All's been quiet on the Gaikai game streaming service front ever since Sony announced it was still working on the project to bring legacy PlayStation titles to other platforms, but now the curtain has been pulled back on the initiative and the company has announced some of its plans. Dubbed PlayStation Now, the new service aims to be a Netflix of games with titles running on distant Sony servers through the famous technology cloud. PlayStation Now has been front and center at CES this week with a selection of PlayStation 3 titles like The Last of Us and God of War: Ascension playable on platforms such as the PS Vita and plenty of outlets have remarked on the quality and enjoyability of the demos, but like any other streaming service, you're going to need a decent Internet connection that's not capped by your ISP to get the most of out it. Here's some of the pitch from the PlayStation Blog:
Leveraging Gaikai’s advanced cloud-based technology, PlayStation Now will allow you to:
- Play video games instantly across multiple devices, similar to the way you might stream TV, movies, and music.
- Stream full games to all of your compatible PlayStation devices including PS4, PS3, and PlayStation Vita as well as non-PlayStation devices, beginning with 2014 BRAVIA TV models and expanding to numerous other Internet-connected devices.
- Always play the most updated version of your game. With games hosted in the cloud, you can take your game with you – just log in with your Sony Entertainment Network account on a compatible device and your games and saved progress will be easily available.
We want to offer you choice when it comes to how you want to access content on PS Now, so you will be able to rent by title for specific games you are interested in. We’ll also offer a subscription that will enable you to explore a range of titles.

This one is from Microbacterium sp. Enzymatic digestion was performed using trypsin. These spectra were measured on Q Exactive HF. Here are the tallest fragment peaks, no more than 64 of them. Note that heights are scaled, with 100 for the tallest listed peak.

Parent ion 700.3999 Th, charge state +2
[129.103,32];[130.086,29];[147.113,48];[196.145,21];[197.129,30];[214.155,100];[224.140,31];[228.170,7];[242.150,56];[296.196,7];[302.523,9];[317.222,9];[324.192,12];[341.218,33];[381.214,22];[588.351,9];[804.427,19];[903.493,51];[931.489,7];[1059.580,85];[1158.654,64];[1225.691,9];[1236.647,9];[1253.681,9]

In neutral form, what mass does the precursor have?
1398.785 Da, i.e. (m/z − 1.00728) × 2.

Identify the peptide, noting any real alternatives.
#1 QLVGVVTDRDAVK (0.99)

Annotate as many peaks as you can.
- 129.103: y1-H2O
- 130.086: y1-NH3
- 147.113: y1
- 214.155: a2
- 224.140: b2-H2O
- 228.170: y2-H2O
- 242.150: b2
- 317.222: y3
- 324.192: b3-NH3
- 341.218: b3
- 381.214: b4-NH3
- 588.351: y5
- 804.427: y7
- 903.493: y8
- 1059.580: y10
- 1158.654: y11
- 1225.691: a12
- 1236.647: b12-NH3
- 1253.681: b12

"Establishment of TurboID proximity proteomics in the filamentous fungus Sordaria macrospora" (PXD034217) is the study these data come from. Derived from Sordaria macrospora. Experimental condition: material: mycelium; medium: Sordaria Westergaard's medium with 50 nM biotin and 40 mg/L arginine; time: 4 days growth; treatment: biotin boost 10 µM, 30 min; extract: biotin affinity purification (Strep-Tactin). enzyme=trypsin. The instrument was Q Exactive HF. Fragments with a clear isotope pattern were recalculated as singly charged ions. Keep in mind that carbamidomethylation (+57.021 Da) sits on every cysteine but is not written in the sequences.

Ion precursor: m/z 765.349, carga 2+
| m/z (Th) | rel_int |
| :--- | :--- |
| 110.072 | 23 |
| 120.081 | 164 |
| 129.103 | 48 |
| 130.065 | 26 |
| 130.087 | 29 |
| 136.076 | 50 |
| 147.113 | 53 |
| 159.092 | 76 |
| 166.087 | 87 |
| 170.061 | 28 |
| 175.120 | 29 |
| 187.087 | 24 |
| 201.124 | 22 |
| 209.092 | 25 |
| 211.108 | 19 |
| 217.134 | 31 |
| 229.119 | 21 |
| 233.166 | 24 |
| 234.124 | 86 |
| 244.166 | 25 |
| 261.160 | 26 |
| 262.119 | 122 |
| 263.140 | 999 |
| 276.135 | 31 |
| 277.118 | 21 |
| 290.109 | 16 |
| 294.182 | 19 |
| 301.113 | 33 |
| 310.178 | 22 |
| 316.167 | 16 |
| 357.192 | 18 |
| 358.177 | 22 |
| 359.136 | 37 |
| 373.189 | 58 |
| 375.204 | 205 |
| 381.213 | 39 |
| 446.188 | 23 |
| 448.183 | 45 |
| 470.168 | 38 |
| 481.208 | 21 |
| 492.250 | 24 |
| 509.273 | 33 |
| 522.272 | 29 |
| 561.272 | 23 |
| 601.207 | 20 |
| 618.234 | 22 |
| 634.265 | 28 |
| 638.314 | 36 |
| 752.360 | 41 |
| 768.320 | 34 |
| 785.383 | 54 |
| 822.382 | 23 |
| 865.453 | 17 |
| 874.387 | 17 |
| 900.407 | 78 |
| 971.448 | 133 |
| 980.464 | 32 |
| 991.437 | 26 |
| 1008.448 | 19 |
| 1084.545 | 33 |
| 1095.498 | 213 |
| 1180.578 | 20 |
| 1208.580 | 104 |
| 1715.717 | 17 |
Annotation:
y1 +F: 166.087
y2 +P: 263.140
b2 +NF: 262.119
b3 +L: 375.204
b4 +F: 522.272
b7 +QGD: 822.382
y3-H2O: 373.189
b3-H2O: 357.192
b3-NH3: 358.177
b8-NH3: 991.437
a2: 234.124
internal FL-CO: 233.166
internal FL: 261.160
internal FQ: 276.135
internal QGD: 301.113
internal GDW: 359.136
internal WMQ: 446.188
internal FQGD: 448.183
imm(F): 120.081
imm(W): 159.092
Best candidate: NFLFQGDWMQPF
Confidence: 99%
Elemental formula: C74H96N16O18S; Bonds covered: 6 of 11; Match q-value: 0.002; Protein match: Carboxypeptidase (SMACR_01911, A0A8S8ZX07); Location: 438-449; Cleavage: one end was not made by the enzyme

There's some great potential here if PlayStation Now is done right and offers the level of quality that players will expect and demand. It's not true backwards compatibility in that there's more subscriptions happening here and you'll never own any of these games outright in this format, but it's better than no modern access at all to older titles. I'd much rather own games (even in just a digital format if I can't have the disc) to lock in ownership and be able to play long after a license deal making a game available to me expires, but this is the way the industry wants to go, so I suppose we'll have to take what we can get. For the right monthly fee and library size, PlayStation Now would be a great way to supplement one's collection, but I'd never count myself as truly owning anything available on the service. Want to know more? You can sign up for more information about PlayStation Now with Sony itself and USgamer has a wonderful summary of the announcement and some of the little news bites that have slipped through the cracks.
My ongoing struggles with Crohn's Disease are nothing new; I've mentioned them here plenty of times in passing as they relate to video games in various ways. Today's update has nothing to do with games, sadly. Unfortunately, another long-term bout with the illness recently pushed me to the lowest ends of health. I started to suffer from blackouts related to dehydration and malnutrition, but after a few days in the hospital hooked up to IV fluids and strong medications, I'm starting to get back to normal. You've noticed that things suddenly went silent here at PTB for a while; well, that's why. Without going into all of the gritty details, I'm going to be alright in the end. It just takes time to heal. I'm eating solid food again after being unable to keep anything down for a week, my pain and nausea levels are way down to the point that I don't need medication to treat those some days, and aside from feeling tired due to the ordeal my body has been through, I'm managing well. Thanks to everyone who followed along on my Twitter account while I was in the hospital who offered well-wishes and positive thoughts. I really appreciate the support. Now then, shall we get back to discussing video games?
I'm working on a few reviews of strategy guides for my pal Keri Honea's informative and interesting Strategy Guide Reviews site, and the first of three of these articles in the pipeline has been published today. It's a look at the Assassin's Creed IV: Black Flag strategy guide; the publisher was kind enough to supply a hardcover Collector Edition of the guide for evaluation with bonus content (even books have "DLC" now!) and I was very impressed with the gorgeous artwork, overwhelming attention to detail, and full blowout of everything one would need to know about the game. Part walkthrough and part manual, it's an excellent (yet still optional) companion to sailing around the Caribbean. Head over to her site and check it out, won't you?